To Understand Why Consumers Buy Green Products, Use Math

Numbers reveal consumer preferences, motivations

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Christopher Hogg

What would it take for you to buy a green car? Learning why consumers might purchase eco-friendly products from cars to appliances ─ or what stops them from going green ─ is what interests Christopher Hogg.

Sounds like an exercise in consumer psychology or economics. Think numbers instead, says Hogg. He’s using mathematics to learn why consumers buy green and how policy-makers or product manufacturers and retailers might use that information to design anything from tax incentives to product rebates.

Using math to understand consumer behaviour was the theme of his just-completed master’s degree with Prof. Monica Cojocaru, Mathematics and Statistics. Now as a research assistant in her lab, he’s still working on the problem. “Applying mathematics to real-world problems motivates me,” says Hogg, who began undergrad studies in chemistry at Guelph before switching to math. “What motivates the population to go green?”

He uses computers, survey data and equations to simulate different scenarios and predict consumers’ behaviour. What motivates people to buy, say, hybrid cars? Do rebates or subsidies work? Tax incentives? Something else?

That information might help businesses and governments design policies intended to reduce emissions of pollutants or greenhouse gases, and to help conserve non-renewable resources, says Cojocaru.

Last year she studied this problem at the University of California, Santa Barbara, as a Fulbright Visiting Research Chair. There, Cojocaru looked at age, wealth and other subjective factors that affect consumers’ preference for eco-products.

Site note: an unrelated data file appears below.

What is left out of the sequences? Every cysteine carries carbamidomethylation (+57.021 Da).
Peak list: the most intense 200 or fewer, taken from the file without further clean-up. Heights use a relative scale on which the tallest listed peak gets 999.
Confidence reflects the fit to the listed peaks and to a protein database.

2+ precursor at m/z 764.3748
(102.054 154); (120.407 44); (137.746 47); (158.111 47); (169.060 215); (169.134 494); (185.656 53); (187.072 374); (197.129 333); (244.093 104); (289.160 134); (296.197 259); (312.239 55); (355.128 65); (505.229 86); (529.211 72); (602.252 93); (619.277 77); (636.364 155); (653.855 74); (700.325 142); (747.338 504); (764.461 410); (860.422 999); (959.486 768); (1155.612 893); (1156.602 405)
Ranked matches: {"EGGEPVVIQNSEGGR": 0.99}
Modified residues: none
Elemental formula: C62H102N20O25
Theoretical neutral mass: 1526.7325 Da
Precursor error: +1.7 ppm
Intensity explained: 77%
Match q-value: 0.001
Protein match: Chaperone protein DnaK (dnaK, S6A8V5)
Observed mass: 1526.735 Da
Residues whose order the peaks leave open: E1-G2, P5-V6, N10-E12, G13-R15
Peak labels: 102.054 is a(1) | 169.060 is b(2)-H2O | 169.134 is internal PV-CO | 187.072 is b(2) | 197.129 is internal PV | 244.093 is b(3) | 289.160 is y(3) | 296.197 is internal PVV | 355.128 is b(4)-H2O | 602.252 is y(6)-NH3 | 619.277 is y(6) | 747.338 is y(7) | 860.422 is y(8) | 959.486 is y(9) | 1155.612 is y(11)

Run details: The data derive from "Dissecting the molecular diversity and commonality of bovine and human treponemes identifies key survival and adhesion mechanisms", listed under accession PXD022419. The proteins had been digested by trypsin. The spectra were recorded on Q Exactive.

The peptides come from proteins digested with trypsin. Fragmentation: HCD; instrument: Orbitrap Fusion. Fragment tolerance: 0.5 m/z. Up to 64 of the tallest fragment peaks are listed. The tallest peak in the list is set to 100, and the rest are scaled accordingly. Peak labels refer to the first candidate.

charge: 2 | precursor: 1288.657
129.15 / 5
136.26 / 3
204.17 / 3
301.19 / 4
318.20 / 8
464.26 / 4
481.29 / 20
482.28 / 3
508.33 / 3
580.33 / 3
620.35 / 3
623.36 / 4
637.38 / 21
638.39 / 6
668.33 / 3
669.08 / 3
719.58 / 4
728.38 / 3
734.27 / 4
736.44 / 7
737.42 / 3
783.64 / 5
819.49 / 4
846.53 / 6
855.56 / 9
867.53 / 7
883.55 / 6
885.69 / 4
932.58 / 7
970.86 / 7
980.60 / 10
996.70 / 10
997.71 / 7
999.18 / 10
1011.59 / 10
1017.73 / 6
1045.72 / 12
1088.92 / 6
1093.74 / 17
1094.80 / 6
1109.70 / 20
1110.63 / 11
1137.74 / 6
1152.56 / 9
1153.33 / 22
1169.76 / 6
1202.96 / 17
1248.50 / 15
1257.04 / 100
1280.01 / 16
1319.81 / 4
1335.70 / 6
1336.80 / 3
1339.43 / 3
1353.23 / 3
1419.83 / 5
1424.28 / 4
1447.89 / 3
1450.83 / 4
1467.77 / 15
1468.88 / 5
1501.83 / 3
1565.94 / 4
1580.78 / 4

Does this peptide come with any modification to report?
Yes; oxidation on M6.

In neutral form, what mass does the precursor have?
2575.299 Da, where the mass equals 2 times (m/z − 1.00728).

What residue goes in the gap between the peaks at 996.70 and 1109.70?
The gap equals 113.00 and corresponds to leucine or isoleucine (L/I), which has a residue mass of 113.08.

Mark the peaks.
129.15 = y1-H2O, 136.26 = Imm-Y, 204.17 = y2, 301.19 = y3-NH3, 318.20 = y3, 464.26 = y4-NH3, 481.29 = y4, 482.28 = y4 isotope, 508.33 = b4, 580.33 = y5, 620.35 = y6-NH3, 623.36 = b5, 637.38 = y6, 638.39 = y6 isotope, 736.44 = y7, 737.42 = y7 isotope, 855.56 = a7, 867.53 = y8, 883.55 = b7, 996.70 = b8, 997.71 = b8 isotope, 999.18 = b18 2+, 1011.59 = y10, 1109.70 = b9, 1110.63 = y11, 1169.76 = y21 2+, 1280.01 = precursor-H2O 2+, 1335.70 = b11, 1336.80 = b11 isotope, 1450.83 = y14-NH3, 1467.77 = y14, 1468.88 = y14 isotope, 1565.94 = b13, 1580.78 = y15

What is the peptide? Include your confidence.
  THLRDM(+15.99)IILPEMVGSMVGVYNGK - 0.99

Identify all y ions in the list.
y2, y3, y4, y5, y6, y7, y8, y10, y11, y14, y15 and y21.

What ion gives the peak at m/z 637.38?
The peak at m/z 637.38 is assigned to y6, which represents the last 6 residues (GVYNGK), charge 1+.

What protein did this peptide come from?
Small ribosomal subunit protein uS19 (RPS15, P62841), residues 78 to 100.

Back at Guelph, she and her students have worked with economics professor Henry Thille, who has investigated consumer preferences and product adoption. Thille says economists have long used math and modelling to determine which products to make and what price to sell them for. “The mathematics is required to get precise predictions about the outcome in these markets,” he says.

Hogg’s work even carries over into physics and astronomy. Substitute planets for consumers, and you can use similar math models to compute planet formation. Says Ed Thommes, a research associate in the Department of Physics: “In a way, the planets are simpler. Although they exhibit complex behaviour, at the end of the day, they’re just interacting by straightforward gravity. Planets don’t have social networks, political opinions or favourite colours.”

Hogg says earlier research showed that there are two kinds of people when it comes to product adoption. Early adopters are always on the lookout for the new gizmo or idea. But they make up only about two per cent of consumers. Most of us are imitators, including Hogg, who says he likes to weigh options and consult consumer guides and other resources before buying.

That’s a clue to another important factor in persuading consumers to buy green. The more information shared with people, the better. “People don’t know the benefits of purchasing a hybrid car,” he says.

What does he drive? “I take the bus,” answers Hogg, who also sought out energy-efficient appliances for his home in south Guelph.

He says an emphasis on applied math is what kept him at Guelph for his graduate degree.

Using numbers to help solve biology problems is the goal of researchers in the department’s biomathematics and biostatistics working group. The group’s seminar speakers have discussed such topics as pollutant dispersal, bacterial communities, brain function, disease spread and prey-predator relationships.